On this day in history, in 1952, the World’s first thermonuclear weapon was detonated by the United States of America – the Hydrogen Bomb. This device, named for its use of hydrogen fusion, is what gave the U.S. an advantage over the Soviet Union during their nuclear arms race.
The Hydrogen Bomb was significantly more potent than the conventional nuclear devices the Soviet Union had created. Julius Robert Oppenheimer, a creator of the Atomic Bomb, believed that this would speed up the arms race. This proved to be true when the Soviet Union detonated a thermonuclear device just one year later. Within the next two decades, seven nations created their hydrogen bombs, accelerating the arms race even further.
The first detonation, codenamed Ivy Mike, involved an 82-ton H-Bomb. Due to its large mass, this Hydrogen Bomb was not mobile. It’s remarkable that this bomb gained most of its explosive energy from fusion rather than fission. To detonate, it relied on a fission explosion that triggered the fusion process within a heavy hydrogen isotope.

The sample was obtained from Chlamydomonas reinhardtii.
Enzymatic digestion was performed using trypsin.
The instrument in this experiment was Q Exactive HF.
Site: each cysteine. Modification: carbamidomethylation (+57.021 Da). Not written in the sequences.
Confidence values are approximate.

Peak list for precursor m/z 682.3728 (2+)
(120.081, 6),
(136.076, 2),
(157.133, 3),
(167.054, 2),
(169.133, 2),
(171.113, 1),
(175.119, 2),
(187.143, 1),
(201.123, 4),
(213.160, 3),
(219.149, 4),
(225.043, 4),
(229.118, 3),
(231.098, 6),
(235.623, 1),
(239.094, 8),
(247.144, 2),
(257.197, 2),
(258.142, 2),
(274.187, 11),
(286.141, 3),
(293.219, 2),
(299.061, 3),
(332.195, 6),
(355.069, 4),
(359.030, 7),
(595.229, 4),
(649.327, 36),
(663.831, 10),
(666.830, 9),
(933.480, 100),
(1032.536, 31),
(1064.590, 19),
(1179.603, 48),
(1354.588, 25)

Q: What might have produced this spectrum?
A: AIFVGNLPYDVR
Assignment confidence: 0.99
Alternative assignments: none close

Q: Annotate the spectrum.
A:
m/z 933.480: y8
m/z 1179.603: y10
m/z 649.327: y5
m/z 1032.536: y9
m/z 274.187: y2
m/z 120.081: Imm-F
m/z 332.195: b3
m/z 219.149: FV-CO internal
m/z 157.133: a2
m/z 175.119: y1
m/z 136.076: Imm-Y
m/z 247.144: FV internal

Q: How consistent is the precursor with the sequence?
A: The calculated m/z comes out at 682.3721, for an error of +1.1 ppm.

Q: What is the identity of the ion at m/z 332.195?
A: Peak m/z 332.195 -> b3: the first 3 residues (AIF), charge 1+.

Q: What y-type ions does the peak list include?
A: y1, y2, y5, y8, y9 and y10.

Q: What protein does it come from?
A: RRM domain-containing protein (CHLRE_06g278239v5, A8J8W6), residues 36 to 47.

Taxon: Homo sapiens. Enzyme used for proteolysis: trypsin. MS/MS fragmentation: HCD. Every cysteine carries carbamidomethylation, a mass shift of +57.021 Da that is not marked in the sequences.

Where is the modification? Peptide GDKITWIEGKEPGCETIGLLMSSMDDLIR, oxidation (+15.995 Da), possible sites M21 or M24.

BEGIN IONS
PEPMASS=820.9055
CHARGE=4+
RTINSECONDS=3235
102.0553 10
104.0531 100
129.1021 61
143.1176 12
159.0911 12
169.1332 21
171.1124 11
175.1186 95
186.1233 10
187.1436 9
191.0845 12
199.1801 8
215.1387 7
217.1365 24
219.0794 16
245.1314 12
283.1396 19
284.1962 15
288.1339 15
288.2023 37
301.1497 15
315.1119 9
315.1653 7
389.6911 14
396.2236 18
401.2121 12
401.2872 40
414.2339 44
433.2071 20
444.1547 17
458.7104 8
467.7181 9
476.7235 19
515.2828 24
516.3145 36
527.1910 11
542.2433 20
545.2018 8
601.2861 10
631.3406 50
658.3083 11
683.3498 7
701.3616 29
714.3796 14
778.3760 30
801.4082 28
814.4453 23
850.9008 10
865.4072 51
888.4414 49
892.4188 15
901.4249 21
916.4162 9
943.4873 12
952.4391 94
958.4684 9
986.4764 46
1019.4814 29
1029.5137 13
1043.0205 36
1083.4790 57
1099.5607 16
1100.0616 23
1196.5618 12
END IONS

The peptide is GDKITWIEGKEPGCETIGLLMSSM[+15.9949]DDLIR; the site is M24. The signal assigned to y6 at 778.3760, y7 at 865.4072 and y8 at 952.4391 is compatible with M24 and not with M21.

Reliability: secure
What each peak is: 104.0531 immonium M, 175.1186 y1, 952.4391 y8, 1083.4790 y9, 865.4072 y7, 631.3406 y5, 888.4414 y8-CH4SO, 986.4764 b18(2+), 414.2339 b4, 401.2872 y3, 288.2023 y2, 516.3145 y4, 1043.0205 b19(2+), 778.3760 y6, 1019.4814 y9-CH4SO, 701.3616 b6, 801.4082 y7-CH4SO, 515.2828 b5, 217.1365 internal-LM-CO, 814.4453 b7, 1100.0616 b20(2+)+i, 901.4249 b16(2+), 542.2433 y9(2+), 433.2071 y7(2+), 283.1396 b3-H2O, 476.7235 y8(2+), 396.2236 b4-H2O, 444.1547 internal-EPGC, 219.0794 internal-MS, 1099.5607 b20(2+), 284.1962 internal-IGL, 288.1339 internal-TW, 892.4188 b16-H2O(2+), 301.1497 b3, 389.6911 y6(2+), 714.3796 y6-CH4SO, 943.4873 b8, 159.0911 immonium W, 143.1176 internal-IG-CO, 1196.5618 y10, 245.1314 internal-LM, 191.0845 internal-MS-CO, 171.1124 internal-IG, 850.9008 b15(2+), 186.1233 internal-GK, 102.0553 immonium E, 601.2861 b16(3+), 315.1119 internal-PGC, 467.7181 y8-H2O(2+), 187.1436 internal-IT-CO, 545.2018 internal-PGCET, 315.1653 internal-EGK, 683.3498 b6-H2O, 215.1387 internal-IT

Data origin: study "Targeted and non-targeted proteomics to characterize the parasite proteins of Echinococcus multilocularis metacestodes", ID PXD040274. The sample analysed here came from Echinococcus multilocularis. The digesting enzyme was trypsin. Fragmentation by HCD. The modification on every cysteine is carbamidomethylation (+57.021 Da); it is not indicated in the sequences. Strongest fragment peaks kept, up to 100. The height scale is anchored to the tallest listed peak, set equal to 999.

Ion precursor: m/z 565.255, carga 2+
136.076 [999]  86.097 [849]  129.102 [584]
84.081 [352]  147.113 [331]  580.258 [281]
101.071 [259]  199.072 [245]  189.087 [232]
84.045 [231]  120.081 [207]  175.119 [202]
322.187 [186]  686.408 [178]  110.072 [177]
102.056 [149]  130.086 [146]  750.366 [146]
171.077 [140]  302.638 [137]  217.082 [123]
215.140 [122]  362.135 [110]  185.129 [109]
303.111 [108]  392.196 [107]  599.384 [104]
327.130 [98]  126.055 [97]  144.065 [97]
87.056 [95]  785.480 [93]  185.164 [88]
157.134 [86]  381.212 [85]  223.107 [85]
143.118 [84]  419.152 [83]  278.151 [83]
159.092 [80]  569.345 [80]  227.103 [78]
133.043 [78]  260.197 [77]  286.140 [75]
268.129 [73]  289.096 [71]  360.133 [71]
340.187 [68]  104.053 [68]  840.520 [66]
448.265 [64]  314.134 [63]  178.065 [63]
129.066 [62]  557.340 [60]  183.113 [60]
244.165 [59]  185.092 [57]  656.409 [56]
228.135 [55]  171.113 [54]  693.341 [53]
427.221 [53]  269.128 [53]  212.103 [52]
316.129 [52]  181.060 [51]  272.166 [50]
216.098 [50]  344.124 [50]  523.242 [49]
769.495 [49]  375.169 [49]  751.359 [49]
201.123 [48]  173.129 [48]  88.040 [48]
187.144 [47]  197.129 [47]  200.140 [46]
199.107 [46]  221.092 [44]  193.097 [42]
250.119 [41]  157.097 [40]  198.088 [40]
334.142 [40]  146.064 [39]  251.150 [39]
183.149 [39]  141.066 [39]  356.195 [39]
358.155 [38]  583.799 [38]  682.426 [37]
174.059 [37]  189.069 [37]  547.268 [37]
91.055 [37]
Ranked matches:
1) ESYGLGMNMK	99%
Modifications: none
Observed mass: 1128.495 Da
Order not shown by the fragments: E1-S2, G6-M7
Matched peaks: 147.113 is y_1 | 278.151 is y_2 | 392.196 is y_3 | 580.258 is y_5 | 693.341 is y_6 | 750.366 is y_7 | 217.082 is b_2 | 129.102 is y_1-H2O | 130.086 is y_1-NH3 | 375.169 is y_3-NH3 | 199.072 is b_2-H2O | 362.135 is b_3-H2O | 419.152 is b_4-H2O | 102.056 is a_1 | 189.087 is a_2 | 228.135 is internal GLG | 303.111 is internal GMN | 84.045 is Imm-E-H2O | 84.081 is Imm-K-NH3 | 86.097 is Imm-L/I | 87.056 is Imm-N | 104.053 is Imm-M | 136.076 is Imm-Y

The mushroom cloud created by the explosion was roughly 100 miles wide and 25 miles high, leaving a crater more than a mile wide on the islands surrounding Enewetak Atoll.
Also on this day…
In 1512, the Sistine Chapel’s ceiling opened for public viewing. This was arguably Michelangelo’s most beautiful work. The mural in the Sistine Chapel covers nine panels, the most famous painting among them being The Creation of Adam.
Michelangelo had been an artist since his early teen years. From the age of 13, he worked under the ruler of the Florentine Republic and notable patron of the arts, Lorenzo de’Medici. After demonstrating amazing work on famous sculptures such as Pieta and David, Michelangelo was brought to Rome to begin the masterful paintings in the chapel.